In 2006, this fragmentation became absolute. Many will recall that period of discord when Hamas was allocated majority of the seats in the Palestinian Legislative Council (PLC); but the conflict, which resulted in the violent summer of 2007, had little to do with democracy. The paradigm – of endless ‘peace talks’, generous donors’ money, growing illegal Jewish settlements, etc. – suited both Abbas and the Israelis very well. No one, Hamas especially, were to be allowed to impose a paradigm shift.

Israel immediately besieged Gaza, launched successive wars, and committed numerous war crimes with little criticism emanating from Gaza’s brethren in Ramallah. Bolivia and Venezuela seemed more furious by Israel’s war crimes in Gaza than Mahmoud Abbas’ West Bank clique.

Until October of last year, when the current uprising slowly began building momentum, the situation on the ground seemed at a standstill. In the West Bank, Occupation was slowly normalized in accordance to the formula: occupation and illegal settlements in exchange for money and silence.

Gaza, on the other hand, stood as a model for barbarity, regularly meted out by Israel as a reminder to those in the West Bank that the price of revolt is besiegement, hunger, destruction and death.

It is against this backdrop of misery, humiliation, fear, oppression and corruption that Palestinians arose. They were mostly young people born after Oslo, became politically conscious after the Fatah-Hamas clash, raised in the conflicting worlds of their own leadership co-existing with the Occupation, on one hand, and clashing with other Palestinians on the other.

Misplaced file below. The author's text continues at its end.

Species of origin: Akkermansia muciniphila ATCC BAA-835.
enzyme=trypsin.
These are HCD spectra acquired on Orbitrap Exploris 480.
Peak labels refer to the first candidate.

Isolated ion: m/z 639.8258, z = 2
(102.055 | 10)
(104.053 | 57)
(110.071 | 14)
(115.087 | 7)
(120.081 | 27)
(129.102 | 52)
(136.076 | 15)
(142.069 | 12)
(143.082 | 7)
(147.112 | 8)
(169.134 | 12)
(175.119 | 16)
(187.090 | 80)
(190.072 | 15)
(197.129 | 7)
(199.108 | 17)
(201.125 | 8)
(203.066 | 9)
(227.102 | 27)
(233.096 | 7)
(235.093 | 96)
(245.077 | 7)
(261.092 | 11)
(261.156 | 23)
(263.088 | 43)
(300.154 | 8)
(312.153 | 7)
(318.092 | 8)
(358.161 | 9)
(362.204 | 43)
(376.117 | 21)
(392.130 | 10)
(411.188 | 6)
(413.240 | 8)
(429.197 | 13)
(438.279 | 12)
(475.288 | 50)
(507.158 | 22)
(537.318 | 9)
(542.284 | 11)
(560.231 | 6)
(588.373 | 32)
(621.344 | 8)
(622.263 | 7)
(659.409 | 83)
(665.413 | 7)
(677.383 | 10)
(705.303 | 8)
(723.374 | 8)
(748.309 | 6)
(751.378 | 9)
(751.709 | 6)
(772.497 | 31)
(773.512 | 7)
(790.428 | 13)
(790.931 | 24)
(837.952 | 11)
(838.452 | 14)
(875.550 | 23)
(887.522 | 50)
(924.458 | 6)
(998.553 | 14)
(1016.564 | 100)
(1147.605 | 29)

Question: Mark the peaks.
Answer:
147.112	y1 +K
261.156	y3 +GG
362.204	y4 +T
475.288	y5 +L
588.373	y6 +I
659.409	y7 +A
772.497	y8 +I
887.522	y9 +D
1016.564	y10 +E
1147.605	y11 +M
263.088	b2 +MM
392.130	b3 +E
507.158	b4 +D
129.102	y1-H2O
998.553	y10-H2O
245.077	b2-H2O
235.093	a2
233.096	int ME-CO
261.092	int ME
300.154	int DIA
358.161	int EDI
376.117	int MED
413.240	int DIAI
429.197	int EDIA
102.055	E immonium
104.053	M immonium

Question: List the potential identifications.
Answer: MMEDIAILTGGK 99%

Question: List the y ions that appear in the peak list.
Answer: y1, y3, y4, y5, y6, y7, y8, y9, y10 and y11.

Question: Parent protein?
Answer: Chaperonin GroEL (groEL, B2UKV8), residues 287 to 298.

These youth, however, never perceived Occupation to be normal; never came to terms with the fact that the earth beneath their feet kept shrinking while illegal, massive Jewish cities kept on being erected upon their land; true, they learned to navigate their way across the checkpoints, but never assented to the superiority of their occupier. They abhorred disunity; rejected identity politics and factionalism; never understood why Gaza was being disowned and slowly slaughtered.

This is a generation that is the most educated, yet; most politically savvy and, thanks to the huge leaps in digital media technology, is the most connected and informed of the world around it. The ambitions of these youth are huge, but their opportunities are so limited; their earth has shrunk to the size of a single-file queue before an Israeli military checkpoint, where they are corralled on their way to school, to work and back home. And, like the Israelis who shot at anyone who dared to protest, Abbas imprisons those who attempted to do so.

It is a generation that simply cannot breathe.

The current Intifada is an expression of that dichotomy, of a generation that is so eager to break free, to define itself, to liberate its land, yet resisted by an Old Guard unremittingly holding on so tight to the few perks and dollars they receive in the form of allotments every month.

History must remain in constant motion, and the last six months have been the attempt of an entire generation to move the wheels of history forward, despite a hundred obstacles and a thousand checkpoints.

This might be the most difficult Intifada yet; for never before did Palestinians find themselves so leaderless, yet so ready to break free. The outcome of this tension, will not only define this whole generation, as it defined my generation of the 1987 Intifada, but it will define the future of Palestine altogether.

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Ramzy Baroud is a journalist, author and editor of Palestine Chronicle. His latest book is The Last Earth: A Palestinian Story (Pluto Press, London, 2018). He earned a Ph.D. in Palestine Studies from the University of Exeter and is a Non-Resident Scholar at Orfalea Center for Global and International Studies, UCSB.